I work as an independent contractor mostly though third-party agencies and get paid on a W-2 or 1099 basis depending on the project. Can I open a solo 401(k) and invest money in it from the W-2 income?
FPA member James B. Rawlings, CFP®, founder and managing principal of OakBridge Asset Management, LLC, said there are a few stipulations on what’s been called the solo 401(k) that need to be taken into consideration. “The first is that the income needs to come to your company and not someone else’s,” he said. “If you have your own company set up and are paying yourself through the W-2, then you could include that income in the calculation for solo 401(k) contributions. If it is another company that you work for and are receiving a W-2, then it is that company’s responsibility to set up any type of qualified plan they wish and you as an employee can choose whether or not you desire to participate.”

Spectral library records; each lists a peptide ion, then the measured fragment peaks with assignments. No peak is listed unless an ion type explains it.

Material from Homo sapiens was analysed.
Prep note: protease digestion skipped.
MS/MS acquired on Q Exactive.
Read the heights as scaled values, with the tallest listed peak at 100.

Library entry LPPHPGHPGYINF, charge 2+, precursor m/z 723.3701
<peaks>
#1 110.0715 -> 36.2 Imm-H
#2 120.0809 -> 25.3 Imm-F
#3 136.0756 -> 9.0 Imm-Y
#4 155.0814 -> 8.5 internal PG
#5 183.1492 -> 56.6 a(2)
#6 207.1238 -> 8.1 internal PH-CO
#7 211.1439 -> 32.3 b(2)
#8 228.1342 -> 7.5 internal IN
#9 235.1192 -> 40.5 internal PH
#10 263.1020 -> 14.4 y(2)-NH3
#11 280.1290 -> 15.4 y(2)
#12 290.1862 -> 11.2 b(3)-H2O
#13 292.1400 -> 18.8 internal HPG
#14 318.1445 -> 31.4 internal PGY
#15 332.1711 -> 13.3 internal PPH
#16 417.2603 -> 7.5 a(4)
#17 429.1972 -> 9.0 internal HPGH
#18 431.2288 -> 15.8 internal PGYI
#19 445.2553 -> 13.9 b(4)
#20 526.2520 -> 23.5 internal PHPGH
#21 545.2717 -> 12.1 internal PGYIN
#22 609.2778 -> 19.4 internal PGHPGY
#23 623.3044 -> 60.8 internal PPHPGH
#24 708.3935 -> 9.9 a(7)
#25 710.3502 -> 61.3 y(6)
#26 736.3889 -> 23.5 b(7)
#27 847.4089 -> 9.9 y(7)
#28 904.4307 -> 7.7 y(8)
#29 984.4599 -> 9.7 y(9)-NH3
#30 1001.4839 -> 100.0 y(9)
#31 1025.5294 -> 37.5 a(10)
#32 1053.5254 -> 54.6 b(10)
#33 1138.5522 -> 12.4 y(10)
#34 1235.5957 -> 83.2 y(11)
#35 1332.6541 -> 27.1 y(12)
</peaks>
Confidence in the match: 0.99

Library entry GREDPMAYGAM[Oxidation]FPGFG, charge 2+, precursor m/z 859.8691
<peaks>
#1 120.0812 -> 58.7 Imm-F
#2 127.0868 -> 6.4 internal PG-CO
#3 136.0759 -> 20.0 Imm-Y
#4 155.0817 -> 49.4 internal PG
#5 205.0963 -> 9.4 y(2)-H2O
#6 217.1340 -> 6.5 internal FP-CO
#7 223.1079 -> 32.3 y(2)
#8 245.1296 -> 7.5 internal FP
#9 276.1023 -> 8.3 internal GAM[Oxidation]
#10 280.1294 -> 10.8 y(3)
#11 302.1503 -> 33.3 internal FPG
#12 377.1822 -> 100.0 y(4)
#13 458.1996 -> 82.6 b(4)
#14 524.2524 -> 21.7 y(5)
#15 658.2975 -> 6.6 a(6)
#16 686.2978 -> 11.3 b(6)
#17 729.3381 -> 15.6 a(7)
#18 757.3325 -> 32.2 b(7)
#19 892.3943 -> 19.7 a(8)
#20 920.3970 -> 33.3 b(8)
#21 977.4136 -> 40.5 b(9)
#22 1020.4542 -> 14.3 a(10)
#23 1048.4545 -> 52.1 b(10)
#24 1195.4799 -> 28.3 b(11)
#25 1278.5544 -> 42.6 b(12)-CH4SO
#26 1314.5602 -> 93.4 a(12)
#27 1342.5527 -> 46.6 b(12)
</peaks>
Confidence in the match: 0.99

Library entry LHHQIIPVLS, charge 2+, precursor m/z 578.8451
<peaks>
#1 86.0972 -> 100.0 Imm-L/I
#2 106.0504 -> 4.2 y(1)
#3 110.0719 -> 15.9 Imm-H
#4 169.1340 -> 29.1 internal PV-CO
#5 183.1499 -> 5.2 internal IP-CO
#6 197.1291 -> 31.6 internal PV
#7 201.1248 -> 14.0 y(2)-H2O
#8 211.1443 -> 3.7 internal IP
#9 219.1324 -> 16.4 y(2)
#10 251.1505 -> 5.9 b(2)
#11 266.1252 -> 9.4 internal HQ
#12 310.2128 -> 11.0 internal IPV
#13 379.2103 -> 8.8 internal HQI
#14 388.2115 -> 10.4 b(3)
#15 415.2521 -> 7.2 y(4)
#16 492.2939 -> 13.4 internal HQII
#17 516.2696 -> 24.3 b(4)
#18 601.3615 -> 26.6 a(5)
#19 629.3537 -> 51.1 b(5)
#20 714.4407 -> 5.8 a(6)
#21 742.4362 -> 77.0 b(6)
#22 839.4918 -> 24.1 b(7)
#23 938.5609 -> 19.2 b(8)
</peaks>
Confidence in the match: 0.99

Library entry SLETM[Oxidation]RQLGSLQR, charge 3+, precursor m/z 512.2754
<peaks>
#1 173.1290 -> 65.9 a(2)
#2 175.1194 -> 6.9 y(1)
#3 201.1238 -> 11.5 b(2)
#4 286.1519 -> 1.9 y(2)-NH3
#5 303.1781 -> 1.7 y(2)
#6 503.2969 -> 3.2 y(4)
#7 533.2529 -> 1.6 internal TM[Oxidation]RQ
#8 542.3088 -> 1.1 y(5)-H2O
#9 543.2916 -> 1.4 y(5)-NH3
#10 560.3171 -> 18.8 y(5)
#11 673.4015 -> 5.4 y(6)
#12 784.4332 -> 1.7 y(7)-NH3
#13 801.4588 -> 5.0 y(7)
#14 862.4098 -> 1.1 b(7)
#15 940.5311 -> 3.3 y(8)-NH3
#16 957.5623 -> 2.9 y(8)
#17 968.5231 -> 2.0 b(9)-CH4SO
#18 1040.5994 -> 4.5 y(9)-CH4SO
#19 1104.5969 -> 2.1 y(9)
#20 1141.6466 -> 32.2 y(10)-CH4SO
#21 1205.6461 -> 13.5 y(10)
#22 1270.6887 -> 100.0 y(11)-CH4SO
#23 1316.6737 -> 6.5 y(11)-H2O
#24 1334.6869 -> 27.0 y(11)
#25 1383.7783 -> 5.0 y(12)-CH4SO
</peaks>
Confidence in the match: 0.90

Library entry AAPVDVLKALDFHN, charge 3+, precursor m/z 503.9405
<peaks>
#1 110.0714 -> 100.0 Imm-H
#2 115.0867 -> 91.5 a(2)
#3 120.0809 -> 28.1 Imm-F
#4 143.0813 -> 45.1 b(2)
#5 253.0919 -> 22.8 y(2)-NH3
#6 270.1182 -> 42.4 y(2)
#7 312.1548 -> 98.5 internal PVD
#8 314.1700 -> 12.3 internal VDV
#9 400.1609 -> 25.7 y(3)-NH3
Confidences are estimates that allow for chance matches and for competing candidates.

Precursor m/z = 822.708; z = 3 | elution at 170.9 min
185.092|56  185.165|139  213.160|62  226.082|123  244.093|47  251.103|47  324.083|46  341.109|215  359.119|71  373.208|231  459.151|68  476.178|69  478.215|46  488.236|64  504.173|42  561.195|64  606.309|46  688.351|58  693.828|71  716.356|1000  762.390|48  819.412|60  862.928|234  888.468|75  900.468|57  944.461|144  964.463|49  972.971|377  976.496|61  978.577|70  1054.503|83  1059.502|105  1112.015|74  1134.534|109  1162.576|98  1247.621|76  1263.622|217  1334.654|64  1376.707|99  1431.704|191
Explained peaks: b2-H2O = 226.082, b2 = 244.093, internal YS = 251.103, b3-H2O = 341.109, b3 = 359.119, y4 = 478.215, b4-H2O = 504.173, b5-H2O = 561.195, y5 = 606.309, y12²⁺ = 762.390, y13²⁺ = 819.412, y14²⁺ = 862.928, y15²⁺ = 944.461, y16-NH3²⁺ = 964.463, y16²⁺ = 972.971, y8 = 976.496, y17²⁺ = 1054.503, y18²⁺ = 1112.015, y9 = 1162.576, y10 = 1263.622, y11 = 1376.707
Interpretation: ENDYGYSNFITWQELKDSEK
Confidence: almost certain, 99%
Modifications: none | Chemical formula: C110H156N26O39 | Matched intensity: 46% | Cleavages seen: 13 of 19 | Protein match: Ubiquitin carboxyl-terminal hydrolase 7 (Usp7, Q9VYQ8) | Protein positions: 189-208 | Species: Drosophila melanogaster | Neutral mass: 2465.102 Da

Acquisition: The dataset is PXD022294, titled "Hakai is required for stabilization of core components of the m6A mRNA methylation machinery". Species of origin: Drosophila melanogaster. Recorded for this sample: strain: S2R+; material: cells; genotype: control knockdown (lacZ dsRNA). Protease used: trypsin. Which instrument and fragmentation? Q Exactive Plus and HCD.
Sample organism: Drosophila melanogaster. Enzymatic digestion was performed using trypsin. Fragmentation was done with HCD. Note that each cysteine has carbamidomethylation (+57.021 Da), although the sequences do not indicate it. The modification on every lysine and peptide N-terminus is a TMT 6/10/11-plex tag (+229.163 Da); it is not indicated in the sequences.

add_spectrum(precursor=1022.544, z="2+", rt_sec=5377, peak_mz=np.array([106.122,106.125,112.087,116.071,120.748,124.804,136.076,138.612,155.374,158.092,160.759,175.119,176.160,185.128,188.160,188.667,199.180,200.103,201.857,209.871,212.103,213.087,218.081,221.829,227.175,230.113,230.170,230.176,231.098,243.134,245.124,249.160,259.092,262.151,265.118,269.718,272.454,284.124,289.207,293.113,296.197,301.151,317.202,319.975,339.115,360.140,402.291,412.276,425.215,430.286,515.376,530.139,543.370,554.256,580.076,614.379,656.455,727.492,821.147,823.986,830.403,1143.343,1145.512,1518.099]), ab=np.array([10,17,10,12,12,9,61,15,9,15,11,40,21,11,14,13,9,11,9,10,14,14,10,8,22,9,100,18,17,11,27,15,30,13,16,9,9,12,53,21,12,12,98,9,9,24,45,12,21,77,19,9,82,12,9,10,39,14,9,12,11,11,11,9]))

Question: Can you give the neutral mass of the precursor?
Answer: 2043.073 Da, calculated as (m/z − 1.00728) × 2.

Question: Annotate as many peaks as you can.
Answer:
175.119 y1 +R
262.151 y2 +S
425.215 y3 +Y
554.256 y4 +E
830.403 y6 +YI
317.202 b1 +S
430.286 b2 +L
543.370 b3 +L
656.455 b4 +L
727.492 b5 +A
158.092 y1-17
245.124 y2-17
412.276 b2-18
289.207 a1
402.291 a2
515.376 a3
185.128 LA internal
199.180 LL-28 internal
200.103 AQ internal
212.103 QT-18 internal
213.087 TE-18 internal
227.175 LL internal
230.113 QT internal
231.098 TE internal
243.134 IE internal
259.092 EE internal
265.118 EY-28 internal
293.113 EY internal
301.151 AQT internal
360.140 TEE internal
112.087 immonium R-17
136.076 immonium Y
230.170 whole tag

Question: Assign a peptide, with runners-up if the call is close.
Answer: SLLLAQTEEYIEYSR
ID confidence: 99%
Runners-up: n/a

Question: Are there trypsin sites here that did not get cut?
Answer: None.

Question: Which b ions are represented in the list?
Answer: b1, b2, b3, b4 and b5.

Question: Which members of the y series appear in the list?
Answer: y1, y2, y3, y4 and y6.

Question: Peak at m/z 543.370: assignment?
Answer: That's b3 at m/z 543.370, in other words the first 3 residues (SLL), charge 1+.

“The other consideration is that you cannot have any employees in your own company other than your spouse to be eligible for the solo 401(k),” Rawlings said. “So based on the limited information that you have given and assuming you are the only employee in your own company, you could set up a solo 401(k) on the 1099s that are paid to you (your company). But I am assuming that the W2 income you are receiving is from companies that are not yours and have more employees than just you and thus would not qualify for the solo 401(k) type of plan.”
Learn more about retirement plans for small business owners.